POLITICO: Macron is already over. Can anyone stop Le Pen?

11:57 01.07.2024 •

Emmanuel Macron faces a bitterly painful choice: Throw everything he’s got at stopping the far right, or try to save what remains of his once-dominant movement before it dies, notes POLITICO.

For the 46-year-old leader of France, Sunday’s first-round parliamentary election was a humiliation every bit as personal as his stunning rise to the presidency as a fresh-faced outsider seven years ago.

He called the snap vote, after a disastrous defeat at the hands of the far right in June’s European election, with one aim in mind: to halt France’s lurch to the extremes in its tracks. He achieved the opposite.

Europe’s second-biggest economy and the EU’s only nuclear-armed power is now closer than ever before to ushering in a far-right government for the first time, after Marine Le Pen’s National Rally (RN) took a dramatic lead in the first stage of voting.

If the second-round vote on July 7 delivers a parliamentary majority for the National Rally — and forecasts suggest it’s possible — France will be in uncharted waters: The country would be governed, at least in part, by politicians who made their names sympathizing with Vladimir Putin while vowing to rip up the European Union, wage war on migration and quit NATO.

Although Le Pen’s party has softened some of its sharper-edged positions, it remains deeply skeptical of Western mainstream political positions. A victory in this election would provide a powerful boost to her chances of winning the French presidency in 2027.

“We can say with lucidity that the detoxification of the National Rally is reaching its final stages,” said Bruno Cautrès, a political analyst with Sciences Po institutes.

“They won the European election three times in a row and Marine Le Pen twice got through to the second round of the presidential election; if they win France’s second-most-important election [the parliamentary election], they’ve become mainstream,” he added.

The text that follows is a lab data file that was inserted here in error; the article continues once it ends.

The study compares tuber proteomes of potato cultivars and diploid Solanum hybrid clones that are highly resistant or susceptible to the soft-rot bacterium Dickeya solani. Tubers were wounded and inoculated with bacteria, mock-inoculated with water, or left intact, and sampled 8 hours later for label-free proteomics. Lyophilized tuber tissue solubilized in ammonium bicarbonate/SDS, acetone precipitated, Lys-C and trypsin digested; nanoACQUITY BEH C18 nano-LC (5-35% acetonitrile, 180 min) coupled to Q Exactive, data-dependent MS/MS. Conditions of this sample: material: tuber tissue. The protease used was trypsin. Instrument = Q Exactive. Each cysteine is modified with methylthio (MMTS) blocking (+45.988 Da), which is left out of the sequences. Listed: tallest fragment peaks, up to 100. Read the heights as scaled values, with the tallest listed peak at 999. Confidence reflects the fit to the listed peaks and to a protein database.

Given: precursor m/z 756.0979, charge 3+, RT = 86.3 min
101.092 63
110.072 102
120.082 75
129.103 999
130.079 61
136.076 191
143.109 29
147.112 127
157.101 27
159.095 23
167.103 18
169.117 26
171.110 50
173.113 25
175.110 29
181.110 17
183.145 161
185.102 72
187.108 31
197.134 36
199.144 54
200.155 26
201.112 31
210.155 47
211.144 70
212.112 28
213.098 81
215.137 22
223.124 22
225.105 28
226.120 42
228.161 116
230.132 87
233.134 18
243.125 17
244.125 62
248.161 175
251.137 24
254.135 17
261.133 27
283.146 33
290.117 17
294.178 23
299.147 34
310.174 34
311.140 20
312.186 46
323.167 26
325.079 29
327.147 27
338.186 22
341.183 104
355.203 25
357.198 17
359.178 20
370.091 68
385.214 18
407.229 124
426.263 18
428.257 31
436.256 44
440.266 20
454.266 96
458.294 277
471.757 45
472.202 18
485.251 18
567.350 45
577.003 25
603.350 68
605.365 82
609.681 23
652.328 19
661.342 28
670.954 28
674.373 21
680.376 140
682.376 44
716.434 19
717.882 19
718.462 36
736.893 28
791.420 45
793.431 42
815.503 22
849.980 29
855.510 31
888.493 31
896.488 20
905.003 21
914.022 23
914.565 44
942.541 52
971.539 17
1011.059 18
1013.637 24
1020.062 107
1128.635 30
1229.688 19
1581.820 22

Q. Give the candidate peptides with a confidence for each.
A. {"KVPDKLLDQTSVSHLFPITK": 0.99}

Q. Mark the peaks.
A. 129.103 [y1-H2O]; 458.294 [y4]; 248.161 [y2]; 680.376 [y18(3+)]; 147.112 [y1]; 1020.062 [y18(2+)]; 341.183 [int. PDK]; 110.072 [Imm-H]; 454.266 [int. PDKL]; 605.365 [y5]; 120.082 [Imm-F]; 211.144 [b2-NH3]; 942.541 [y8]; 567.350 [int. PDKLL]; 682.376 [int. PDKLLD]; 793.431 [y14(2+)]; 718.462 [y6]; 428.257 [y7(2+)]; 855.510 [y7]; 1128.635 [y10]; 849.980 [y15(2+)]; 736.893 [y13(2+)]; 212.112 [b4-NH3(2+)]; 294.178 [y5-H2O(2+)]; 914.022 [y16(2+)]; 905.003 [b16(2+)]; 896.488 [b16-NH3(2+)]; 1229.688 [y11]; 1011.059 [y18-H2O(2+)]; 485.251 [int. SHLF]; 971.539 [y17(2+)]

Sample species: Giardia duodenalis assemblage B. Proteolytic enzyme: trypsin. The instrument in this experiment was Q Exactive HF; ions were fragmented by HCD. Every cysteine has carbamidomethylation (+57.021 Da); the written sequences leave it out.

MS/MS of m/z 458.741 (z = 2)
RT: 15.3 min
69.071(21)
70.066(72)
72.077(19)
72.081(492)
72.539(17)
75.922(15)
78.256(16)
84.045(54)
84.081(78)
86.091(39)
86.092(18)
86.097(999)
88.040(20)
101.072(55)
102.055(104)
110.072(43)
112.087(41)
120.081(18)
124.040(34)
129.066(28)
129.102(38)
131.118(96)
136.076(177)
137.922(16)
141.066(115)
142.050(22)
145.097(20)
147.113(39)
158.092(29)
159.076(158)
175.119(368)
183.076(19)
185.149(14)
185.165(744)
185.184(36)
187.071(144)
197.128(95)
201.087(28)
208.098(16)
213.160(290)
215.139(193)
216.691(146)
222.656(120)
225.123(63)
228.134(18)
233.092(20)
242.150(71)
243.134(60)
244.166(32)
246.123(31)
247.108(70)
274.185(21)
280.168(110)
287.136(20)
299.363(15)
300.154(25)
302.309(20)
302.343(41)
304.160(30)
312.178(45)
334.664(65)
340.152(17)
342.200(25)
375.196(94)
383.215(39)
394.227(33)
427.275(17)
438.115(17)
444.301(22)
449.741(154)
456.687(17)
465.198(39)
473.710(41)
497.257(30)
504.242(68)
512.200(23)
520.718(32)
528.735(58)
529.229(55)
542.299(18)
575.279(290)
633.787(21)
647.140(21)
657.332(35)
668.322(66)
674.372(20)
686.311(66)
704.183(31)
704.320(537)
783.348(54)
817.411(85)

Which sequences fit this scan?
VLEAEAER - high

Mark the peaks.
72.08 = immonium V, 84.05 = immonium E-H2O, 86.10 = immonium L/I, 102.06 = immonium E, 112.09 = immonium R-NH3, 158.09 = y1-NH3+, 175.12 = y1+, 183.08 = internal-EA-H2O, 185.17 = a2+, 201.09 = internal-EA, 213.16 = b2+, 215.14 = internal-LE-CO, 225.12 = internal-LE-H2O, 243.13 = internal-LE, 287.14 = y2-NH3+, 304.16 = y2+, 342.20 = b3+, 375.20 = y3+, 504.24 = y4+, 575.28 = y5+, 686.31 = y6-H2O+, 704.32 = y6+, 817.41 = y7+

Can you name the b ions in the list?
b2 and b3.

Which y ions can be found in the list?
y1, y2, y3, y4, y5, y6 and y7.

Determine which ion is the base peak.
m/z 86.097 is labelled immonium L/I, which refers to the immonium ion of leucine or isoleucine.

According to analysis from the Ipsos polling institute, Le Pen’s party’s projected results put it within touching distance of power. Her party got 33.2 percent of the vote in the first round, meaning the far right could get between 230-280 seats in parliament, according to the institute.

With the threshold for commanding an absolute majority in parliament is 289 seats, the far right may even be in a position to form a government in a week’s time, with 28-year-old National Rally President Jordan Bardella as its prime minister.

The question now is whether anything, or anyone, can stop it.

How close Le Pen gets to an absolute majority depends on how other parties, and Macron, react to her resounding victory. Do they put their differences aside and unite to beat the far right?

The parliamentary election is a complex, two-round process in which the two candidates who get the most votes in the first round go through to a second round. But in this crucial election turnout was high, and that meant that in up to an estimated 315 constituencies a third candidate, often someone from Macron’s “Ensemble” coalition, also qualified for the second round.

Ensemble candidates have been eliminated in half of France’s 577 constituencies. Macron’s centrist parliamentary group is set to shrink from 250 lawmakers to fewer than 100 in the National Assembly. Now his centrist allies face enormous pressure to pull out of the race in many areas and advise their supporters to vote for the left-wing alliance, which includes far-left radicals, in an attempt to beat Le Pen.

On Sunday, Le Pen insisted Bardella would only become prime minister if National Rally had the support of parliament. Traditionally, the French president nominates a prime minister from the largest parliamentary group in the National Assembly.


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